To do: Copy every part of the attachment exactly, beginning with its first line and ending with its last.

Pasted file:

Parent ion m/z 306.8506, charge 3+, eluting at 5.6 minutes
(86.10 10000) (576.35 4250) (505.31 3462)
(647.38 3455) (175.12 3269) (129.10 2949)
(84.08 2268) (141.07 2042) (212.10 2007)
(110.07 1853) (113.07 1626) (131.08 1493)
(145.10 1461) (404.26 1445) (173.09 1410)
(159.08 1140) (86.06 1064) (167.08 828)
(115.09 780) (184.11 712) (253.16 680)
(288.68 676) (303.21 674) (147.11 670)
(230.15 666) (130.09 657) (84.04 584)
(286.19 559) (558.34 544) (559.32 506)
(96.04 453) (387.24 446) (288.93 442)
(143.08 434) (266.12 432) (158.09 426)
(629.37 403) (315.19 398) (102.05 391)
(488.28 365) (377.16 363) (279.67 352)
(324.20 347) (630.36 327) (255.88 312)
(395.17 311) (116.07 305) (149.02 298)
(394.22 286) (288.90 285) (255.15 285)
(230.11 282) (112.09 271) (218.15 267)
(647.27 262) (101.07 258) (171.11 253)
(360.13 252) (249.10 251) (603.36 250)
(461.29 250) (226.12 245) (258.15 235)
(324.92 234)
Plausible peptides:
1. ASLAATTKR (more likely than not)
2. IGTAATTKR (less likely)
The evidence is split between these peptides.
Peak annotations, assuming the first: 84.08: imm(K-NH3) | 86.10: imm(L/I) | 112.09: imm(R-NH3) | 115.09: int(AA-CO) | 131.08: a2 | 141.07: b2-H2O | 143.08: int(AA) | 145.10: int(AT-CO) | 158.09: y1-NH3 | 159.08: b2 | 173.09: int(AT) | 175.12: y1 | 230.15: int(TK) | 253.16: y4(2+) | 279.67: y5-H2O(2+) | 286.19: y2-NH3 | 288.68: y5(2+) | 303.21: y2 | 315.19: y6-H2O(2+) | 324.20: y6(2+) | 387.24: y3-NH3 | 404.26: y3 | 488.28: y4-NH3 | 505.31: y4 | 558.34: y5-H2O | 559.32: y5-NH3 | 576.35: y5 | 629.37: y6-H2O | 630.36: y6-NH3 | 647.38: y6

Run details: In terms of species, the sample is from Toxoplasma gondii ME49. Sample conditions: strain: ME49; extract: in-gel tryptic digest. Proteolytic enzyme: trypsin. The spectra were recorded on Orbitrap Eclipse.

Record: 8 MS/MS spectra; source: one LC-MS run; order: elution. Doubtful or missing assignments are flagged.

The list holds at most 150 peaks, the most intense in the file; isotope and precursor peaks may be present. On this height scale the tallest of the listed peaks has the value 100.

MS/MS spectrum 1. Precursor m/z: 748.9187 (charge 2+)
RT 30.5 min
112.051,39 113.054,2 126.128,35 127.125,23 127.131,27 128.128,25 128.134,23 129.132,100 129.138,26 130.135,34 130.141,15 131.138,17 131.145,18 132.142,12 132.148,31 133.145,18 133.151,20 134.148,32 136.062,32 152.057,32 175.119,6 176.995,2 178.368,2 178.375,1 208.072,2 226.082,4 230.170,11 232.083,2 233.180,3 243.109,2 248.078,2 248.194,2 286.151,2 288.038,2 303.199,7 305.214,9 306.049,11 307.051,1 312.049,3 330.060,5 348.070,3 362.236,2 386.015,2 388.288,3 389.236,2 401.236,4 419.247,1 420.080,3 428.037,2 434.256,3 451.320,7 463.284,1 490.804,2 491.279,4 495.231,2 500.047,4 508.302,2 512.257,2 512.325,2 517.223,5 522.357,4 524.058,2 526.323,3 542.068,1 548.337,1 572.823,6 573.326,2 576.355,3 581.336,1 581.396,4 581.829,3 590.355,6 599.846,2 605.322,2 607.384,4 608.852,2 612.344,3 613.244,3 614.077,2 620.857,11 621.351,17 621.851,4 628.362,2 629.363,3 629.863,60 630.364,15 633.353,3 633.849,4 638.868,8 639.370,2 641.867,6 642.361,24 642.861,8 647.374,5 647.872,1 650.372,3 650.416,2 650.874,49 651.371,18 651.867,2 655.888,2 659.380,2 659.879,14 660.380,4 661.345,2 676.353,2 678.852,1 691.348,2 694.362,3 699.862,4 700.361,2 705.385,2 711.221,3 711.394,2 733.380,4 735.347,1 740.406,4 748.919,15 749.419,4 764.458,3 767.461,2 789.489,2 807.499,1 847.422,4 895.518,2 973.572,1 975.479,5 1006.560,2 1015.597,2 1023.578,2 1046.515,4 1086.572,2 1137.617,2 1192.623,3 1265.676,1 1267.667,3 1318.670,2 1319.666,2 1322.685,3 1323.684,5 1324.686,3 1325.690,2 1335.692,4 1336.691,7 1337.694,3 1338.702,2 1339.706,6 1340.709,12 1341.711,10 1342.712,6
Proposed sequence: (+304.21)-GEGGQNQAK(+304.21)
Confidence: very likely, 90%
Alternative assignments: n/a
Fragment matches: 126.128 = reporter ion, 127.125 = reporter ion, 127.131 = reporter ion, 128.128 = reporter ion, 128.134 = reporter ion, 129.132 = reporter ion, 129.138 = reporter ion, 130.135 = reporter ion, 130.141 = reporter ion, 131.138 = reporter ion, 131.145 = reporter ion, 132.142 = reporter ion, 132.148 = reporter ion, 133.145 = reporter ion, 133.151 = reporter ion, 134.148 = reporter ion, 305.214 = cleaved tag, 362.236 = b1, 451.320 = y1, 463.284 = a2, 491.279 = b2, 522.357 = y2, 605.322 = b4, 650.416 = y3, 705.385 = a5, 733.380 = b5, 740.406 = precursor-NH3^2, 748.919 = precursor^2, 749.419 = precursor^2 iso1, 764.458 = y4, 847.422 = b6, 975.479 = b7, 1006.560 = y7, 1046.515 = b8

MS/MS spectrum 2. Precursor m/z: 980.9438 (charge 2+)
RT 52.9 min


Parent ion m/z 306.8506, charge 3+, eluting at 5.6 minutes
(86.10 10000) (576.35 4250) (505.31 3462)
(647.38 3455) (175.12 3269) (129.10 2949)
(84.08 2268) (141.07 2042) (212.10 2007)
(110.07 1853) (113.07 1626) (131.08 1493)
(145.10 1461) (404.26 1445) (173.09 1410)
(159.08 1140) (86.06 1064) (167.08 828)
(115.09 780) (184.11 712) (253.16 680)
(288.68 676) (303.21 674) (147.11 670)
(230.15 666) (130.09 657) (84.04 584)
(286.19 559) (558.34 544) (559.32 506)
(96.04 453) (387.24 446) (288.93 442)
(143.08 434) (266.12 432) (158.09 426)
(629.37 403) (315.19 398) (102.05 391)
(488.28 365) (377.16 363) (279.67 352)
(324.20 347) (630.36 327) (255.88 312)
(395.17 311) (116.07 305) (149.02 298)
(394.22 286) (288.90 285) (255.15 285)
(230.11 282) (112.09 271) (218.15 267)
(647.27 262) (101.07 258) (171.11 253)
(360.13 252) (249.10 251) (603.36 250)
(461.29 250) (226.12 245) (258.15 235)
(324.92 234)
Plausible peptides:
1. ASLAATTKR (more likely than not)
2. IGTAATTKR (less likely)
The evidence is split between these peptides.
Peak annotations, assuming the first: 84.08: imm(K-NH3) | 86.10: imm(L/I) | 112.09: imm(R-NH3) | 115.09: int(AA-CO) | 131.08: a2 | 141.07: b2-H2O | 143.08: int(AA) | 145.10: int(AT-CO) | 158.09: y1-NH3 | 159.08: b2 | 173.09: int(AT) | 175.12: y1 | 230.15: int(TK) | 253.16: y4(2+) | 279.67: y5-H2O(2+) | 286.19: y2-NH3 | 288.68: y5(2+) | 303.21: y2 | 315.19: y6-H2O(2+) | 324.20: y6(2+) | 387.24: y3-NH3 | 404.26: y3 | 488.28: y4-NH3 | 505.31: y4 | 558.34: y5-H2O | 559.32: y5-NH3 | 576.35: y5 | 629.37: y6-H2O | 630.36: y6-NH3 | 647.38: y6

Run details: In terms of species, the sample is from Toxoplasma gondii ME49. Sample conditions: strain: ME49; extract: in-gel tryptic digest. Proteolytic enzyme: trypsin. The spectra were recorded on Orbitrap Eclipse.

Record: 8 MS/MS spectra; source: one LC-MS run; order: elution. Doubtful or missing assignments are flagged.

The list holds at most 150 peaks, the most intense in the file; isotope and precursor peaks may be present. On this height scale the tallest of the listed peaks has the value 100.

MS/MS spectrum 1. Precursor m/z: 748.9187 (charge 2+)
RT 30.5 min
112.051,39 113.054,2 126.128,35 127.125,23 127.131,27 128.128,25 128.134,23 129.132,100 129.138,26 130.135,34 130.141,15 131.138,17 131.145,18 132.142,12 132.148,31 133.145,18 133.151,20 134.148,32 136.062,32 152.057,32 175.119,6 176.995,2 178.368,2 178.375,1 208.072,2 226.082,4 230.170,11 232.083,2 233.180,3 243.109,2 248.078,2 248.194,2 286.151,2 288.038,2 303.199,7 305.214,9 306.049,11 307.051,1 312.049,3 330.060,5 348.070,3 362.236,2 386.015,2 388.288,3 389.236,2 401.236,4 419.247,1 420.080,3 428.037,2 434.256,3 451.320,7 463.284,1 490.804,2 491.279,4 495.231,2 500.047,4 508.302,2 512.257,2 512.325,2 517.223,5 522.357,4 524.058,2 526.323,3 542.068,1 548.337,1 572.823,6 573.326,2 576.355,3 581.336,1 581.396,4 581.829,3 590.355,6 599.846,2 605.322,2 607.384,4 608.852,2 612.344,3 613.244,3 614.077,2 620.857,11 621.351,17 621.851,4 628.362,2 629.363,3 629.863,60 630.364,15 633.353,3 633.849,4 638.868,8 639.370,2 641.867,6 642.361,24 642.861,8 647.374,5 647.872,1 650.372,3 650.416,2 650.874,49 651.371,18 651.867,2 655.888,2 659.380,2 659.879,14 660.380,4 661.345,2 676.353,2 678.852,1 691.348,2 694.362,3 699.862,4 700.361,2 705.385,2 711.221,3 711.394,2 733.380,4 735.347,1 740.406,4 748.919,15 749.419,4 764.458,3 767.461,2 789.489,2 807.499,1 847.422,4 895.518,2 973.572,1 975.479,5 1006.560,2 1015.597,2 1023.578,2 1046.515,4 1086.572,2 1137.617,2 1192.623,3 1265.676,1 1267.667,3 1318.670,2 1319.666,2 1322.685,3 1323.684,5 1324.686,3 1325.690,2 1335.692,4 1336.691,7 1337.694,3 1338.702,2 1339.706,6 1340.709,12 1341.711,10 1342.712,6
Proposed sequence: (+304.21)-GEGGQNQAK(+304.21)
Confidence: very likely, 90%
Alternative assignments: n/a
Fragment matches: 126.128 = reporter ion, 127.125 = reporter ion, 127.131 = reporter ion, 128.128 = reporter ion, 128.134 = reporter ion, 129.132 = reporter ion, 129.138 = reporter ion, 130.135 = reporter ion, 130.141 = reporter ion, 131.138 = reporter ion, 131.145 = reporter ion, 132.142 = reporter ion, 132.148 = reporter ion, 133.145 = reporter ion, 133.151 = reporter ion, 134.148 = reporter ion, 305.214 = cleaved tag, 362.236 = b1, 451.320 = y1, 463.284 = a2, 491.279 = b2, 522.357 = y2, 605.322 = b4, 650.416 = y3, 705.385 = a5, 733.380 = b5, 740.406 = precursor-NH3^2, 748.919 = precursor^2, 749.419 = precursor^2 iso1, 764.458 = y4, 847.422 = b6, 975.479 = b7, 1006.560 = y7, 1046.515 = b8

MS/MS spectrum 2. Precursor m/z: 980.9438 (charge 2+)
RT 52.9 min